Sister Ndzishe, who works at Luvoyo clinic receives her Covid 19 vaccine at Khayelitsha District hospital. Picture: Picture Henk Kruger/African News Agency(ANA)
Sister Ndzishe, who works at Luvoyo clinic receives her Covid 19 vaccine at Khayelitsha District hospital. Picture: Picture Henk Kruger/African News Agency(ANA)

Experts raise concerns that Covid-19 shifts focus away from NHI

By Xolile Bhengu Time of article published Aug 16, 2021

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DURBAN - MEDICAL experts and stakeholders are concerned about the Health Department not placing the concept of implementing a universal health-care system that funds all of South Africa and its financing at the forefront of health discussions.

Phumelele Makatini, chief executive and principal officer of the Building and Construction Industry Medical Aid Fund (BCIMA), told The Mercury that the medical aid was concerned that the Covid-19 pandemic had hogged the spotlight and taken attention away from the implementation of the national health insurance (NHI) and important discussions around it.

Makatini said the government should not lose the momentum of having the attention of all stakeholders.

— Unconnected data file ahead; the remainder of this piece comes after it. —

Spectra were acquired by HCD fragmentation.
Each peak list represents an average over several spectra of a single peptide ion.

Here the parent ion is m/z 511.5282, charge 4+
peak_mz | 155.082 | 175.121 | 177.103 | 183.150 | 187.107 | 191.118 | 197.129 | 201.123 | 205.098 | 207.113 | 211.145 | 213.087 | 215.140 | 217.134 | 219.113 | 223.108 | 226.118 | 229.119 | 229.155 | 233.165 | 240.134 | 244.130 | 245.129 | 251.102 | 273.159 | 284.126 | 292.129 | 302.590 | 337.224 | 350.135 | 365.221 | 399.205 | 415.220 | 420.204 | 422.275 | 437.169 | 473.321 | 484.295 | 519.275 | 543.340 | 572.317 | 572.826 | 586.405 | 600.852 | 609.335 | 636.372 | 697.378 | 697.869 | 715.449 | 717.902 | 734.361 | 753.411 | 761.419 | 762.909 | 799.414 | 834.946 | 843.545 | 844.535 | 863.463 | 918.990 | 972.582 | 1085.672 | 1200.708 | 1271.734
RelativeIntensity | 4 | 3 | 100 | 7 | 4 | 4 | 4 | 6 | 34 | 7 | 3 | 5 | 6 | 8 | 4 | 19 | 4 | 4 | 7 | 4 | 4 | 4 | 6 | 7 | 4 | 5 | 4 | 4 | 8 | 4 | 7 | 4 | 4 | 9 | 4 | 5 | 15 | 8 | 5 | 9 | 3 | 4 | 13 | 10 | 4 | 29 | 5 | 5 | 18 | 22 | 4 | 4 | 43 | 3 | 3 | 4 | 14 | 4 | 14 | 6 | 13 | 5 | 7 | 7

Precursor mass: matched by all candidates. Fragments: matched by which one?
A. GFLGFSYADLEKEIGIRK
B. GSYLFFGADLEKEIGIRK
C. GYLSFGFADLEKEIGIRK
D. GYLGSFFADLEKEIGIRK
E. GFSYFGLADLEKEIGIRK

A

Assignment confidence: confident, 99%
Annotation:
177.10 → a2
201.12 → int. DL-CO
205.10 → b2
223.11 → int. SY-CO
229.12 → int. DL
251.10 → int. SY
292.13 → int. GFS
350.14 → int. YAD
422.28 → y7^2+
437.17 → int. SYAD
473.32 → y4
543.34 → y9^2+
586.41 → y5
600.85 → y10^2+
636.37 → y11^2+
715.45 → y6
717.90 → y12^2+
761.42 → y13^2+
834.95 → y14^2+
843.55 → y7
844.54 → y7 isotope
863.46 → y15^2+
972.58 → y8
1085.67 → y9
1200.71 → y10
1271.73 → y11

She commended the Council for Medical Schemes for not just looking at the medical scheme market’s sustainability, but felt it had forced the industry to be transparent about how it determined benefit options and made provisions for prescribed minimum benefit options.

“There is light at the end of the tunnel because the regulator is doing its work.

“The government must lead by example in the discussion of National Health Insurance (NHI). Although we know that the government cannot afford NHI, the issue must come back as a priority discussion. By 2025, we could have other pandemics that we have to prepare for as a collective health-care industry.”

Dr Ntuthuthuko Bhengu, founder of Alchemy Health Technologies, a health data management company, agreed that he was concerned that Covid-19 had caused NHI discussions to be delayed.

Bhengu, who was a panellist on the Competition Health Market Inquiry into high prices and the competitive nature of private health care in the country, said the pandemic had showed that the system should always be ready for the unexpected.

“Even now we still have no guidance on a proper working system that unifies both the public and private health-care system.”

THE MERCURY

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